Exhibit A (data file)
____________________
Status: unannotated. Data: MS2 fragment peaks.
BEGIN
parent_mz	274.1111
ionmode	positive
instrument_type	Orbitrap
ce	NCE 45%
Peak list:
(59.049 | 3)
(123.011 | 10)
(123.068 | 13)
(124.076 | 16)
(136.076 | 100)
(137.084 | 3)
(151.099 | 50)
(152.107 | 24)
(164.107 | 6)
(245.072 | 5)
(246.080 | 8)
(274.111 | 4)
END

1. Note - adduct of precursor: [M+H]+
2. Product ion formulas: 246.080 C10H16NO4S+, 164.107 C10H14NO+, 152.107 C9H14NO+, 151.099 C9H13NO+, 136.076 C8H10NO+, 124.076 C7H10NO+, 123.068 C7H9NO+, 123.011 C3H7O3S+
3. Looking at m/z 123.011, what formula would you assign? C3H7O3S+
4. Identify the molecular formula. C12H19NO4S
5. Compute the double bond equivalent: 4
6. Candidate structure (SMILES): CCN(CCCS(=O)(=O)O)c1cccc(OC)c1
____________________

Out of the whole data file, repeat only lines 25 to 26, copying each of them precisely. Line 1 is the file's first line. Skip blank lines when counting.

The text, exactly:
5. Compute the double bond equivalent: 4
6. Candidate structure (SMILES): CCN(CCCS(=O)(=O)O)c1cccc(OC)c1